> our title:

Making Sense of the Iranian Drone Episode

> original title:

Dude, Where's My Drone?

(Source: Lexington Institute; issued December 21, 2011)

(© Lexington Institute; reproduced b permission)


Over the last two weeks, the Iranian government's campaign to convince outsiders that it cleverly downed a secret U.S. spy drone has surpassed the production values of Ashton Kutcher's 2000 stoner comedy, Dude, Where's My Car?

The Iranians apparently reassembled and repainted the damaged drone so they could spin a fanciful tale of jamming GPS signals to trick the drone's computers into landing. They then went on to claim that they were close to unlocking the secrets of the drone's technology, and would soon be turning out Iranian versions of the unmanned aircraft to deploy against their western tormentors.

Well good luck. Although a lot of people were fooled by the video of the drone broadcast on Iranian television, journalists at Reuters and the Wall Street Journal have poked drone-size holes in Iran's version of events. For starters, as Siobhan Gorman and Adam Entous of the Journal reported, the Iranian stagehands painted their recovered drone the wrong color. The paint helped hide the fractures where the broken airframe had been reassembled, but the U.S. paints military aircraft operating at the altitude of the RQ-170 drone light gray to minimize their visibility, whereas the drone displayed by the Iranians was stark white.

In addition, the Iranian version of events didn't explain how they could successfully jam the GPS signal of a stealthy drone that their radars are incapable of tracking. Although the GPS signal is relatively weak -- it originates on satellites at least 12,000 miles away -- the power of jammers diminishes as a square of the distance from the transmitter; that means that without a precise idea of where the drone was, the Iranians would have needed to use very powerful jammers to assure the drone was deprived of GPS information, in the process interfering with numerous electronic devices such as cell phones over a vast area. Possible, but not probable.

A more likely version of events was reported on December 16 by Reuters reporters Mark Hosenball and Andrea Shalal-Esa. They cited U.S. government sources as blaming a combination of technical malfunction and operator error for loss of the drone. The sources told Reuters that the drone was allowed to drift downward to an altitude where self-destruction through catastrophic impact was no longer feasible, so it simply broke up into a few pieces that Iran could reassemble.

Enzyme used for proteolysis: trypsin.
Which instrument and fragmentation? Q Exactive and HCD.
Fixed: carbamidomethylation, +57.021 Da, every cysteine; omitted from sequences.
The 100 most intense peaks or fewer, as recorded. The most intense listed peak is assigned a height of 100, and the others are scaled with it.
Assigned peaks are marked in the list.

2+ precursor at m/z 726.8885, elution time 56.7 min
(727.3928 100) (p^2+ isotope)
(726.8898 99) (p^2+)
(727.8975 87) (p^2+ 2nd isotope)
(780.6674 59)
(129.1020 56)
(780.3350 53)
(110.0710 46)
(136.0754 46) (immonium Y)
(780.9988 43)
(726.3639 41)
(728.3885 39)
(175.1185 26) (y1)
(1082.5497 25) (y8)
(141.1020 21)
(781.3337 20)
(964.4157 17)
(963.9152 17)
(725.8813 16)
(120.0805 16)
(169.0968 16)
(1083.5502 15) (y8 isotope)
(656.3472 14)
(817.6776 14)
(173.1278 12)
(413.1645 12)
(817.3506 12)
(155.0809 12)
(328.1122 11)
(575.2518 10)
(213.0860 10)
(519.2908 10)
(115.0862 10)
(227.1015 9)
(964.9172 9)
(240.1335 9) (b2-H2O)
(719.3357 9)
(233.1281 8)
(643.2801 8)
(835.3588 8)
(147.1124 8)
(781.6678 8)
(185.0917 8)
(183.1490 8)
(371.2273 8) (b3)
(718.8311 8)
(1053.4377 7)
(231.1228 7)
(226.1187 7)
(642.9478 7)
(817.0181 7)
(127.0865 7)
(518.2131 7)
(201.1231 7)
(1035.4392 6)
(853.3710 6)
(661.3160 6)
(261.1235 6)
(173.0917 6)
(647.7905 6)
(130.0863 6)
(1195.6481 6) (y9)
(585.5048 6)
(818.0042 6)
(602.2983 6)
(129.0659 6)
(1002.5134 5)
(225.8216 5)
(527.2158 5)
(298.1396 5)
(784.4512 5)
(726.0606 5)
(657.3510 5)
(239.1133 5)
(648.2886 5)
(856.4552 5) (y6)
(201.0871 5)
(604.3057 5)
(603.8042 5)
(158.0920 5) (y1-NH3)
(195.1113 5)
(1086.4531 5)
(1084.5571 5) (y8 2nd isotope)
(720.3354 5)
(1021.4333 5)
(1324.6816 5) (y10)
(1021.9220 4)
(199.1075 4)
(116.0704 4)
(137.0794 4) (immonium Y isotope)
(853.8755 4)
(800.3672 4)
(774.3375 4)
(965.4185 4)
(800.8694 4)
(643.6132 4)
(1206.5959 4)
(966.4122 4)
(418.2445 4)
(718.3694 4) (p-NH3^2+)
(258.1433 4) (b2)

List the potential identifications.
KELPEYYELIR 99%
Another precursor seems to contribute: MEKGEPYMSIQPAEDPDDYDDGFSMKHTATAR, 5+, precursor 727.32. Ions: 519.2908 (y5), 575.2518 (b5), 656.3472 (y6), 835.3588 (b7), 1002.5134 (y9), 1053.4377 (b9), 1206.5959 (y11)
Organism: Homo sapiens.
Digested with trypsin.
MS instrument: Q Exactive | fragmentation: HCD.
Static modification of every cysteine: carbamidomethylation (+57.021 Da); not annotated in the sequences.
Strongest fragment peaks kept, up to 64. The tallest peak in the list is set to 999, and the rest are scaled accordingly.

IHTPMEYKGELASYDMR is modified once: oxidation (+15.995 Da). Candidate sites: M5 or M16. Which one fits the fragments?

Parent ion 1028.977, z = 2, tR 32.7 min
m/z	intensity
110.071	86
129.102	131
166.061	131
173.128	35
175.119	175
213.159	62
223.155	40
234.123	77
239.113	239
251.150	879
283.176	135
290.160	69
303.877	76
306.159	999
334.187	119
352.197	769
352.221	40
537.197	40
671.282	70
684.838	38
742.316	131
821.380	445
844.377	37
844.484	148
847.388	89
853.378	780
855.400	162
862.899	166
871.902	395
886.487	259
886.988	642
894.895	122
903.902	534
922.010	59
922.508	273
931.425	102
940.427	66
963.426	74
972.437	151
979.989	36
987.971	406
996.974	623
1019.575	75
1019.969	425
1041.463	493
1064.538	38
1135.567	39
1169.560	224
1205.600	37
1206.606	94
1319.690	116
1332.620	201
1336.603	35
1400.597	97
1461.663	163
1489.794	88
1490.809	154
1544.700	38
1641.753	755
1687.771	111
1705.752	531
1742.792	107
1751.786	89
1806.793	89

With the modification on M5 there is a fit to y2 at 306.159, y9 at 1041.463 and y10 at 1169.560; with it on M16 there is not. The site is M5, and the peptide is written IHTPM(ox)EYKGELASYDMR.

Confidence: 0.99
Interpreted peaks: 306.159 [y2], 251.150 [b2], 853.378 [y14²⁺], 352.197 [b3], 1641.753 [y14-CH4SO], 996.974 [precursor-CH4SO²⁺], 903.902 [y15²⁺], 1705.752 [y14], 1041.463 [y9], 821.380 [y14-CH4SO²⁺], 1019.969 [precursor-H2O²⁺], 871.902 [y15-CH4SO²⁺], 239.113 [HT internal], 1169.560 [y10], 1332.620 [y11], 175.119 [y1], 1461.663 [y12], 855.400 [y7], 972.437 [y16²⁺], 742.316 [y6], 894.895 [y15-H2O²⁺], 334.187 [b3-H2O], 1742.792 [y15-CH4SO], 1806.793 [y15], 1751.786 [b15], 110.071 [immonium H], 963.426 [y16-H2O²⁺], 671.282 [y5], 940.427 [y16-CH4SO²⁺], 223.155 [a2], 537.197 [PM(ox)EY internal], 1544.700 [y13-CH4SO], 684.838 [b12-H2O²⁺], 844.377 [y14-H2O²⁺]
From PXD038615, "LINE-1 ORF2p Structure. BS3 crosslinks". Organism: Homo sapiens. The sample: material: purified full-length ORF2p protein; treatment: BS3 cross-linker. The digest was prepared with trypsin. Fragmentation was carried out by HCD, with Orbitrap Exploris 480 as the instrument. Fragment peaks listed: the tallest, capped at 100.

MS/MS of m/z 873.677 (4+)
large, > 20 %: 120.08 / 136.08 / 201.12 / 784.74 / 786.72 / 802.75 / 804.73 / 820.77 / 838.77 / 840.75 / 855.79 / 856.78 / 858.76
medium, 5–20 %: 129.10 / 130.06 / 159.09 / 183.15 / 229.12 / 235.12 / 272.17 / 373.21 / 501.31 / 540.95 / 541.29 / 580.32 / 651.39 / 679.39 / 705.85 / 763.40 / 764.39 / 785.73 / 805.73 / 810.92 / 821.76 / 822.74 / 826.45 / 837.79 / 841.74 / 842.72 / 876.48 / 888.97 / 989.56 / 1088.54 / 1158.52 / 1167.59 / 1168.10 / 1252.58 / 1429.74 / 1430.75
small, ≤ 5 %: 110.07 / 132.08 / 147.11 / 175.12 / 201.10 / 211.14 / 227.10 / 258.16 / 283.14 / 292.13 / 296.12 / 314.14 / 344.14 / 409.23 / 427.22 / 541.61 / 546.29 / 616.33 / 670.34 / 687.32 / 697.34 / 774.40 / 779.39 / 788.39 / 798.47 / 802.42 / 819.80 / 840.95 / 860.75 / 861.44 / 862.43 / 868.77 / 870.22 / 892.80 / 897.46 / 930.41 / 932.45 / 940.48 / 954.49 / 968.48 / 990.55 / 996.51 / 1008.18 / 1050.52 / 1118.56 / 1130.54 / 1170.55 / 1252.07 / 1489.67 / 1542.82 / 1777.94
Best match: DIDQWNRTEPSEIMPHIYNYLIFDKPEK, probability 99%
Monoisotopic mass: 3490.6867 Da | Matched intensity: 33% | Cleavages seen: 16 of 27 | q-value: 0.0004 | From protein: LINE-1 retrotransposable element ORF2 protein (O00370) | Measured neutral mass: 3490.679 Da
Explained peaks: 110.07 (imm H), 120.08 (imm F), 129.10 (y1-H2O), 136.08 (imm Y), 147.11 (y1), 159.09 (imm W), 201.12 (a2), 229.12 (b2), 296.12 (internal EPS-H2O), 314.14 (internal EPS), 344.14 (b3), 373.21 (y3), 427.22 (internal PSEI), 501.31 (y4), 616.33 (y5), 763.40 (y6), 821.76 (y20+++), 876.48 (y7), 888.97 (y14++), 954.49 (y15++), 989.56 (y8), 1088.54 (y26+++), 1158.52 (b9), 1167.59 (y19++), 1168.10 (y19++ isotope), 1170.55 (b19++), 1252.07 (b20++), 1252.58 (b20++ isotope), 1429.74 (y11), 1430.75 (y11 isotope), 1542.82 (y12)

Apparently the airframe developed by Lockheed Martin's Skunk Works was too aerodynamically efficient to produce the kind of total disintegration that would have been desirable under the circumstances, given the low altitude from which it plummeted. But Reuters reports that the software and circuit boards in the drone were so thoroughly encrypted that unlocking their secrets will be nearly impossible.

We'll probably never know all the details of how the drone was lost, because the U.S. government isn't interested in advertising the vulnerabilities of its intelligence systems. However, two important points about what it all means seem reasonably clear.

First, Iran doesn't have an effective counter against stealthy reconnaissance drones, because it lacks the capacity to detect and track them with existing defenses.

Second, if the stealth technology of the RQ-170 drone were somehow compromised, the U.S. would still have numerous ways of keeping tabs on Iran's nuclear program, from spy satellites to eavesdropping submarines to human agents in-country.

After all, we got the Stuxnet virus inserted into their network, didn't we? When a country generates nearly half of all global military expenditures, like America does, it always has backup options for accomplishing important missions.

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